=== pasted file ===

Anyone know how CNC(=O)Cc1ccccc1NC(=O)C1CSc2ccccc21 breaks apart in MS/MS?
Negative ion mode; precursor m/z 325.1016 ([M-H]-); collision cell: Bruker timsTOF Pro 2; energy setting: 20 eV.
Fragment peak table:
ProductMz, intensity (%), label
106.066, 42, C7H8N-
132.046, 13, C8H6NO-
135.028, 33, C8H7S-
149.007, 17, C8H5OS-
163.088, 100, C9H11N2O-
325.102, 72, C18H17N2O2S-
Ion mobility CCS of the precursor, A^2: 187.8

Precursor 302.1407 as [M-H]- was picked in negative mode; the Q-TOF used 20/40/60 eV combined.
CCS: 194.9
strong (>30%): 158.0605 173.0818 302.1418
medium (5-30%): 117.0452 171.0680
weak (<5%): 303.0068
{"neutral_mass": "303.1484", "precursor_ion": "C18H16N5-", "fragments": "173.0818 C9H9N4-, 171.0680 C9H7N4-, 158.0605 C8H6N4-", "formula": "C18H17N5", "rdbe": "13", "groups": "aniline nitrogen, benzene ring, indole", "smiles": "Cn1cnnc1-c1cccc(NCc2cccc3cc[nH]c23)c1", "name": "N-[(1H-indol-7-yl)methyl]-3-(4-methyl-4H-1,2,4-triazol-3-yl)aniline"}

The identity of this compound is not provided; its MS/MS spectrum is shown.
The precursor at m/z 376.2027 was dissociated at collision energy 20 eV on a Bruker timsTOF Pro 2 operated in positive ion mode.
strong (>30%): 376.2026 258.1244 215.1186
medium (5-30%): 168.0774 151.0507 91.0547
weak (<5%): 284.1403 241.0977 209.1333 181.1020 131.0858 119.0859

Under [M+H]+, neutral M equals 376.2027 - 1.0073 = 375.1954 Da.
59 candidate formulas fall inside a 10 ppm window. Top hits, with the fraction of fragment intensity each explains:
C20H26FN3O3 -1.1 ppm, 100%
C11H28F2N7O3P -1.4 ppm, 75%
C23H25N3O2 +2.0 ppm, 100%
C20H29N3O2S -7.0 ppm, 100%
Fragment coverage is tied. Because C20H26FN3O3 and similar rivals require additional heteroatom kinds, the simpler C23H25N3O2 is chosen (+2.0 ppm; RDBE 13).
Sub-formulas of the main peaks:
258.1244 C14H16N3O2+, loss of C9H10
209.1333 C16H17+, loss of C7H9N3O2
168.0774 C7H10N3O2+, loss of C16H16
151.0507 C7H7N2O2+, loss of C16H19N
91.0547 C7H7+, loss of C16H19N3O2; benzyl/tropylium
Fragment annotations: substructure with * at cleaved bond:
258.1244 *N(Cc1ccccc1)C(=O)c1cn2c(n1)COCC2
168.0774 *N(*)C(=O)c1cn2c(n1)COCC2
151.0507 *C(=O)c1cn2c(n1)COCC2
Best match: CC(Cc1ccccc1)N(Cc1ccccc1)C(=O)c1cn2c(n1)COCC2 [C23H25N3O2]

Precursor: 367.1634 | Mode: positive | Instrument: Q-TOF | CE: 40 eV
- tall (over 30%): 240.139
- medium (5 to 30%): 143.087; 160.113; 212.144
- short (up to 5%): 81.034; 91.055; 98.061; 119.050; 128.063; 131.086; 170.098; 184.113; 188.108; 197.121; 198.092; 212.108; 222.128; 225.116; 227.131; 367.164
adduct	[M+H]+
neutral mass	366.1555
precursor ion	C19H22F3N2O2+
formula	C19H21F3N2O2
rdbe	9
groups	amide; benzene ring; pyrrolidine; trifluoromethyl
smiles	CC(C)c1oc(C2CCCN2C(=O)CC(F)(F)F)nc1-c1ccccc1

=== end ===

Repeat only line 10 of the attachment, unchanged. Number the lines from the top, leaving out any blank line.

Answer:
325.102, 72, C18H17N2O2S-